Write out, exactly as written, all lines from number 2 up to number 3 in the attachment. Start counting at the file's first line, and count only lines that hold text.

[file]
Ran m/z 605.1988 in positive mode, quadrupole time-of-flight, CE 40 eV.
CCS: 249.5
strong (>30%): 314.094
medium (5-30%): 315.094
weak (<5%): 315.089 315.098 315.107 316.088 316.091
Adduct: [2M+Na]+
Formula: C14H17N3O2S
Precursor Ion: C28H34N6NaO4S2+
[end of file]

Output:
CCS: 249.5
strong (>30%): 314.094